Today, we post news about the university through our website and social media channels, and thousands of people around the world read it within minutes on their mobile phones and tablets and desktops. They don't have to wait to get home and pick the paper up off the stoop or pull the magazine out of their mailbox.

In the 80s, we'd produce the news in text and photos, while our radio competitors could deliver only audio and the TV stations only video. Today, most news organizations are multi-media operations, and that's how we operate at the university. We are able to give our audiences a much fuller picture of the university than we could years ago.

Innovation has opened up a new media world: what do you see as an opportunity and what worries you as dangerous?
Unquestionably, the digital tools of the modern era have enabled us to reach and interact with a wider audience and tell Princeton's story in more compelling ways. Through video, we can show much more vividly the research our scholars are doing. Through live video on Facebook, we can immediately convey the vitality of campus. Our social media channels enable us not only to tell stories, but also to hear the reaction from the audience.

The ease with which modern digital tools enable us to broadcast news and information instantaneously has a dark side — others can use those same tools and platforms to spread misinformation and stir vitriolic reaction. A mob mentality can and does flourish online, with people rushing to judgment before the facts are in. Even when the facts are in, a certain percentage of the people refuse to accept them. That's worrisome.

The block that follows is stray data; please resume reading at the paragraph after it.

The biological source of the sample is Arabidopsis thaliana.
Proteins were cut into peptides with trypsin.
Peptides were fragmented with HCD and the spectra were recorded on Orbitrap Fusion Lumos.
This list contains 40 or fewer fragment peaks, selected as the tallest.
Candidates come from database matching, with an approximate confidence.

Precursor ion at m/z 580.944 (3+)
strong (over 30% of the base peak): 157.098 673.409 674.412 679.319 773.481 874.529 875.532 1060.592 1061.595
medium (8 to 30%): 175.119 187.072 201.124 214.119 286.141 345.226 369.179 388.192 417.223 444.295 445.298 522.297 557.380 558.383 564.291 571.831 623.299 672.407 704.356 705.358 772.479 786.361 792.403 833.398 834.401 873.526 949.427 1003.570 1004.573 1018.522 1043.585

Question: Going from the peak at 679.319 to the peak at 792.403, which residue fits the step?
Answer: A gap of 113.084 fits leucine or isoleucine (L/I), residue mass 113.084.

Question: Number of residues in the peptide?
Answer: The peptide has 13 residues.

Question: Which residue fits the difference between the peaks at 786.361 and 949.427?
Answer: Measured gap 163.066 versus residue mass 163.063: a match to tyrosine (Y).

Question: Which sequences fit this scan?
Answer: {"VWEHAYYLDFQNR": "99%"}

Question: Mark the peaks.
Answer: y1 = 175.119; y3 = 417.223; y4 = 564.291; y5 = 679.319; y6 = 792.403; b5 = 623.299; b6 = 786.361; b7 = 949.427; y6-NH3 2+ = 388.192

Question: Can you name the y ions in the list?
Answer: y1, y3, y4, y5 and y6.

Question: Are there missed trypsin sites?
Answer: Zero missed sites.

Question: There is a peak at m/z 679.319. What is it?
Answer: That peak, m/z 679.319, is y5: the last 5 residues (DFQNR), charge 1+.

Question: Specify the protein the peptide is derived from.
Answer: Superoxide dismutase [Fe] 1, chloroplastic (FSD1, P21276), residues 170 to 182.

Fake news, trolls, abuse are now a recognized issue, jeopardizing politics, education, public conversations. How can we effectively maintain a constructive dialogue online?
I believe strongly in freedom of speech and freedom of expression, and I'm proud to work for a university that is committed to those values. Part of the bargain with free expression is that one needs to listen as well as to speak, and some people merely want to shout their own views and shout down anyone who disagrees. Online, what begins as reasoned discussion often degenerates into shouting matches, a problem amplified by the proliferation of bots and other bogus accounts. 

Prior to coming to Princeton, I was the online director at a newspaper in California, where a decade ago we established a blogging platform open to anyone. Several bloggers quickly became antagonistic and cruel, pushing the limits of our online code of comment if not smashing through it altogether. Ultimately, we decided to shut the platform down, not because we wanted to limit speech but because our efforts to monitor the accounts and mediate disputes took up too much time needed on other matters. Besides, there were plenty of other platforms where people could express themselves.

Much of public commentary plays out on social media channels these days, echoing the highly polarized viewpoints that radio talk show hosts and cable TV talking heads have espoused for years. Is it any wonder that the public follows suit? Fortunately, people have the option to block combative, offensive attackers. Facebook, for example, has strong filters that manage to catch spammy and offensive posts.